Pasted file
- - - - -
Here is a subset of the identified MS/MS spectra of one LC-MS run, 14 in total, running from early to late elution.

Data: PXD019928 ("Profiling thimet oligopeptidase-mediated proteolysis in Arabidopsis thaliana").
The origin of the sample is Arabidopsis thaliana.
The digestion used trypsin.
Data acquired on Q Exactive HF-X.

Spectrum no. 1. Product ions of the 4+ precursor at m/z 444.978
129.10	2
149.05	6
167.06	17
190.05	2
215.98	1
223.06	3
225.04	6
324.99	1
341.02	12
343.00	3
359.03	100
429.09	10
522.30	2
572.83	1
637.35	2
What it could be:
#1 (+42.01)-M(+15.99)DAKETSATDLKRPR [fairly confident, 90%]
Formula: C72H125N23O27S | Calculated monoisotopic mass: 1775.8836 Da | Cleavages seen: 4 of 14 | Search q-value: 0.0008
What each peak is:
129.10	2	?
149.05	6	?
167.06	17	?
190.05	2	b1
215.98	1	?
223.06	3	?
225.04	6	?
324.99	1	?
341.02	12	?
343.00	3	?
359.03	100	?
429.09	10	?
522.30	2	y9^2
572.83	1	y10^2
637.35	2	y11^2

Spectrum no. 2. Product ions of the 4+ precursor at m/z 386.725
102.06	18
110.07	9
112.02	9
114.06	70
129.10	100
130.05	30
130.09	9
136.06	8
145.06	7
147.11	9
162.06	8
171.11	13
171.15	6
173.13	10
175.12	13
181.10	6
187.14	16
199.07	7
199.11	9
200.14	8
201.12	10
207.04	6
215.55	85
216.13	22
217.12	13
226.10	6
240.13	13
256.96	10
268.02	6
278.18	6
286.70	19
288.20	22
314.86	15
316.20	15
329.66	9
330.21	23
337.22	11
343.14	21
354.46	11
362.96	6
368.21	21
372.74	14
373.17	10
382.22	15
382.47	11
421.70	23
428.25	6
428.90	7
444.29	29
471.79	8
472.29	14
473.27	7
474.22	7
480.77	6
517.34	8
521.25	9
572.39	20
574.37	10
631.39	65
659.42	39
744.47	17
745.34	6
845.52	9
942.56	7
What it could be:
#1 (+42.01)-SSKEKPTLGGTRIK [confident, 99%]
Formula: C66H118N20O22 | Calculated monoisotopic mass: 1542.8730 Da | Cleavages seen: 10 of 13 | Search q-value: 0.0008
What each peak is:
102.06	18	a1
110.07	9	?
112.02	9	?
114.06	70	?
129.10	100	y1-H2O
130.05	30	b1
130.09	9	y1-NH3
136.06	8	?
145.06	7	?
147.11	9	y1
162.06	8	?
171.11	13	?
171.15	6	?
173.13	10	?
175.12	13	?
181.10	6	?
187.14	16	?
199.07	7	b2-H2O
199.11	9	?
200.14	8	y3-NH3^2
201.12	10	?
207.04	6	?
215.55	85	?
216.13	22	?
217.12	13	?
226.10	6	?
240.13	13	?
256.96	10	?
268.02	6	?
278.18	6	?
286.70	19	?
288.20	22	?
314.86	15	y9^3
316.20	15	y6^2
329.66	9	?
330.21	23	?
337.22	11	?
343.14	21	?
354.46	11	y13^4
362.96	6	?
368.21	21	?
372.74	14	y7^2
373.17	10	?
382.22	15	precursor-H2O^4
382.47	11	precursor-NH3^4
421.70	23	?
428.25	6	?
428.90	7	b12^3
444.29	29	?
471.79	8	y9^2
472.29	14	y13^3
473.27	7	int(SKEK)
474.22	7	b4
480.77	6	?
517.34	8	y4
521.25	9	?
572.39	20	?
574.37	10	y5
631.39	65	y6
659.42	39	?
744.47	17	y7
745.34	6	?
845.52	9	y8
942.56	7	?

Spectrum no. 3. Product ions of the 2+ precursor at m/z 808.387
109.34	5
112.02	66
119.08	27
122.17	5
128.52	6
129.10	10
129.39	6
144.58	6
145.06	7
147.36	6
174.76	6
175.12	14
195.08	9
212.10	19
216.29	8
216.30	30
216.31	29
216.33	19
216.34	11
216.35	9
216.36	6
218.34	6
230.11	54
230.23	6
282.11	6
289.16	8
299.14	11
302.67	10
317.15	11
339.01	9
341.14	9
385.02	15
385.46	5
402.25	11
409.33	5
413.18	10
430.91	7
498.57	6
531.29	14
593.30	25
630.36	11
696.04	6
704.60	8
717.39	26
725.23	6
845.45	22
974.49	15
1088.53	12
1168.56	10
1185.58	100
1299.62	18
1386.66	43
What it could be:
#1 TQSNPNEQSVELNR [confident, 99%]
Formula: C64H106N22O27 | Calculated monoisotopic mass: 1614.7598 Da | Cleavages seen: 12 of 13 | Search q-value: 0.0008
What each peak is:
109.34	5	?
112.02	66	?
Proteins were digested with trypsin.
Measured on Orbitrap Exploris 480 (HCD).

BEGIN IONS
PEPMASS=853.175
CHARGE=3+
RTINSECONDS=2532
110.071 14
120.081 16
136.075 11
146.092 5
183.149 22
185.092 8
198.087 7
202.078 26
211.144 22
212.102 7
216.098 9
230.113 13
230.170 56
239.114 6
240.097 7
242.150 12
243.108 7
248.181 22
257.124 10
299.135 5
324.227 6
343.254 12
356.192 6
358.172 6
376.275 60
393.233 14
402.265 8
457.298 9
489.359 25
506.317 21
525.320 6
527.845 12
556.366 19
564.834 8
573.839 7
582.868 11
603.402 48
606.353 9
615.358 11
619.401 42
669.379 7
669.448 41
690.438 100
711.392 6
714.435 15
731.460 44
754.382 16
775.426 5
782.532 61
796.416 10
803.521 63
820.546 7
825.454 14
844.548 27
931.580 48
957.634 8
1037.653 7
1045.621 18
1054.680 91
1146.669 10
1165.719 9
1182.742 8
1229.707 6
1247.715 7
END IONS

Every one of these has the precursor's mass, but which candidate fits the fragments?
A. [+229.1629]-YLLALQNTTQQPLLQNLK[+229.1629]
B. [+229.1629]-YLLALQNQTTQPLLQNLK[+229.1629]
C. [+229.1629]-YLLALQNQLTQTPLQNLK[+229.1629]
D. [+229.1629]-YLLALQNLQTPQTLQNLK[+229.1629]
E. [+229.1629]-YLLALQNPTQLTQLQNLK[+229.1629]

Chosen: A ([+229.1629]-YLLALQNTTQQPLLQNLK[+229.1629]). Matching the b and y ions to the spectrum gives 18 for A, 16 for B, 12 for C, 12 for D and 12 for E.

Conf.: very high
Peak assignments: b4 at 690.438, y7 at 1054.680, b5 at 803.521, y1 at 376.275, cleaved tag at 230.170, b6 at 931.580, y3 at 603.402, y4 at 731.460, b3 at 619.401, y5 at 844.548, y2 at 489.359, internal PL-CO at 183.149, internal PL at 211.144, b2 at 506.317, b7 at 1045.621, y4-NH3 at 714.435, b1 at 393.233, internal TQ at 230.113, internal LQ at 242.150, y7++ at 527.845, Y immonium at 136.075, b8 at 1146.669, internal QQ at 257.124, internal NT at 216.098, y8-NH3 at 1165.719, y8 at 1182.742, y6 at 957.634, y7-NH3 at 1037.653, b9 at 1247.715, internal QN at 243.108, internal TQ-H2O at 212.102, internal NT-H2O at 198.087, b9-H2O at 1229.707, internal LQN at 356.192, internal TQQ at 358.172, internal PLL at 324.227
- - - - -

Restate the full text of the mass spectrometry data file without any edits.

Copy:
Here is a subset of the identified MS/MS spectra of one LC-MS run, 14 in total, running from early to late elution.

Data: PXD019928 ("Profiling thimet oligopeptidase-mediated proteolysis in Arabidopsis thaliana").
The origin of the sample is Arabidopsis thaliana.
The digestion used trypsin.
Data acquired on Q Exactive HF-X.

Spectrum no. 1. Product ions of the 4+ precursor at m/z 444.978
129.10	2
149.05	6
167.06	17
190.05	2
215.98	1
223.06	3
225.04	6
324.99	1
341.02	12
343.00	3
359.03	100
429.09	10
522.30	2
572.83	1
637.35	2
What it could be:
#1 (+42.01)-M(+15.99)DAKETSATDLKRPR [fairly confident, 90%]
Formula: C72H125N23O27S | Calculated monoisotopic mass: 1775.8836 Da | Cleavages seen: 4 of 14 | Search q-value: 0.0008
What each peak is:
129.10	2	?
149.05	6	?
167.06	17	?
190.05	2	b1
215.98	1	?
223.06	3	?
225.04	6	?
324.99	1	?
341.02	12	?
343.00	3	?
359.03	100	?
429.09	10	?
522.30	2	y9^2
572.83	1	y10^2
637.35	2	y11^2

Spectrum no. 2. Product ions of the 4+ precursor at m/z 386.725
102.06	18
110.07	9
112.02	9
114.06	70
129.10	100
130.05	30
130.09	9
136.06	8
145.06	7
147.11	9
162.06	8
171.11	13
171.15	6
173.13	10
175.12	13
181.10	6
187.14	16
199.07	7
199.11	9
200.14	8
201.12	10
207.04	6
215.55	85
216.13	22
217.12	13
226.10	6
240.13	13
256.96	10
268.02	6
278.18	6
286.70	19
288.20	22
314.86	15
316.20	15
329.66	9
330.21	23
337.22	11
343.14	21
354.46	11
362.96	6
368.21	21
372.74	14
373.17	10
382.22	15
382.47	11
421.70	23
428.25	6
428.90	7
444.29	29
471.79	8
472.29	14
473.27	7
474.22	7
480.77	6
517.34	8
521.25	9
572.39	20
574.37	10
631.39	65
659.42	39
744.47	17
745.34	6
845.52	9
942.56	7
What it could be:
#1 (+42.01)-SSKEKPTLGGTRIK [confident, 99%]
Formula: C66H118N20O22 | Calculated monoisotopic mass: 1542.8730 Da | Cleavages seen: 10 of 13 | Search q-value: 0.0008
What each peak is:
102.06	18	a1
110.07	9	?
112.02	9	?
114.06	70	?
129.10	100	y1-H2O
130.05	30	b1
130.09	9	y1-NH3
136.06	8	?
145.06	7	?
147.11	9	y1
162.06	8	?
171.11	13	?
171.15	6	?
173.13	10	?
175.12	13	?
181.10	6	?
187.14	16	?
199.07	7	b2-H2O
199.11	9	?
200.14	8	y3-NH3^2
201.12	10	?
207.04	6	?
215.55	85	?
216.13	22	?
217.12	13	?
226.10	6	?
240.13	13	?
256.96	10	?
268.02	6	?
278.18	6	?
286.70	19	?
288.20	22	?
314.86	15	y9^3
316.20	15	y6^2
329.66	9	?
330.21	23	?
337.22	11	?
343.14	21	?
354.46	11	y13^4
362.96	6	?
368.21	21	?
372.74	14	y7^2
373.17	10	?
382.22	15	precursor-H2O^4
382.47	11	precursor-NH3^4
421.70	23	?
428.25	6	?
428.90	7	b12^3
444.29	29	?
471.79	8	y9^2
472.29	14	y13^3
473.27	7	int(SKEK)
474.22	7	b4
480.77	6	?
517.34	8	y4
521.25	9	?
572.39	20	?
574.37	10	y5
631.39	65	y6
659.42	39	?
744.47	17	y7
745.34	6	?
845.52	9	y8
942.56	7	?

Spectrum no. 3. Product ions of the 2+ precursor at m/z 808.387
109.34	5
112.02	66
119.08	27
122.17	5
128.52	6
129.10	10
129.39	6
144.58	6
145.06	7
147.36	6
174.76	6
175.12	14
195.08	9
212.10	19
216.29	8
216.30	30
216.31	29
216.33	19
216.34	11
216.35	9
216.36	6
218.34	6
230.11	54
230.23	6
282.11	6
289.16	8
299.14	11
302.67	10
317.15	11
339.01	9
341.14	9
385.02	15
385.46	5
402.25	11
409.33	5
413.18	10
430.91	7
498.57	6
531.29	14
593.30	25
630.36	11
696.04	6
704.60	8
717.39	26
725.23	6
845.45	22
974.49	15
1088.53	12
1168.56	10
1185.58	100
1299.62	18
1386.66	43
What it could be:
#1 TQSNPNEQSVELNR [confident, 99%]
Formula: C64H106N22O27 | Calculated monoisotopic mass: 1614.7598 Da | Cleavages seen: 12 of 13 | Search q-value: 0.0008
What each peak is:
109.34	5	?
112.02	66	?
Proteins were digested with trypsin.
Measured on Orbitrap Exploris 480 (HCD).

BEGIN IONS
PEPMASS=853.175
CHARGE=3+
RTINSECONDS=2532
110.071 14
120.081 16
136.075 11
146.092 5
183.149 22
185.092 8
198.087 7
202.078 26
211.144 22
212.102 7
216.098 9
230.113 13
230.170 56
239.114 6
240.097 7
242.150 12
243.108 7
248.181 22
257.124 10
299.135 5
324.227 6
343.254 12
356.192 6
358.172 6
376.275 60
393.233 14
402.265 8
457.298 9
489.359 25
506.317 21
525.320 6
527.845 12
556.366 19
564.834 8
573.839 7
582.868 11
603.402 48
606.353 9
615.358 11
619.401 42
669.379 7
669.448 41
690.438 100
711.392 6
714.435 15
731.460 44
754.382 16
775.426 5
782.532 61
796.416 10
803.521 63
820.546 7
825.454 14
844.548 27
931.580 48
957.634 8
1037.653 7
1045.621 18
1054.680 91
1146.669 10
1165.719 9
1182.742 8
1229.707 6
1247.715 7
END IONS

Every one of these has the precursor's mass, but which candidate fits the fragments?
A. [+229.1629]-YLLALQNTTQQPLLQNLK[+229.1629]
B. [+229.1629]-YLLALQNQTTQPLLQNLK[+229.1629]
C. [+229.1629]-YLLALQNQLTQTPLQNLK[+229.1629]
D. [+229.1629]-YLLALQNLQTPQTLQNLK[+229.1629]
E. [+229.1629]-YLLALQNPTQLTQLQNLK[+229.1629]

Chosen: A ([+229.1629]-YLLALQNTTQQPLLQNLK[+229.1629]). Matching the b and y ions to the spectrum gives 18 for A, 16 for B, 12 for C, 12 for D and 12 for E.

Conf.: very high
Peak assignments: b4 at 690.438, y7 at 1054.680, b5 at 803.521, y1 at 376.275, cleaved tag at 230.170, b6 at 931.580, y3 at 603.402, y4 at 731.460, b3 at 619.401, y5 at 844.548, y2 at 489.359, internal PL-CO at 183.149, internal PL at 211.144, b2 at 506.317, b7 at 1045.621, y4-NH3 at 714.435, b1 at 393.233, internal TQ at 230.113, internal LQ at 242.150, y7++ at 527.845, Y immonium at 136.075, b8 at 1146.669, internal QQ at 257.124, internal NT at 216.098, y8-NH3 at 1165.719, y8 at 1182.742, y6 at 957.634, y7-NH3 at 1037.653, b9 at 1247.715, internal QN at 243.108, internal TQ-H2O at 212.102, internal NT-H2O at 198.087, b9-H2O at 1229.707, internal LQN at 356.192, internal TQQ at 358.172, internal PLL at 324.227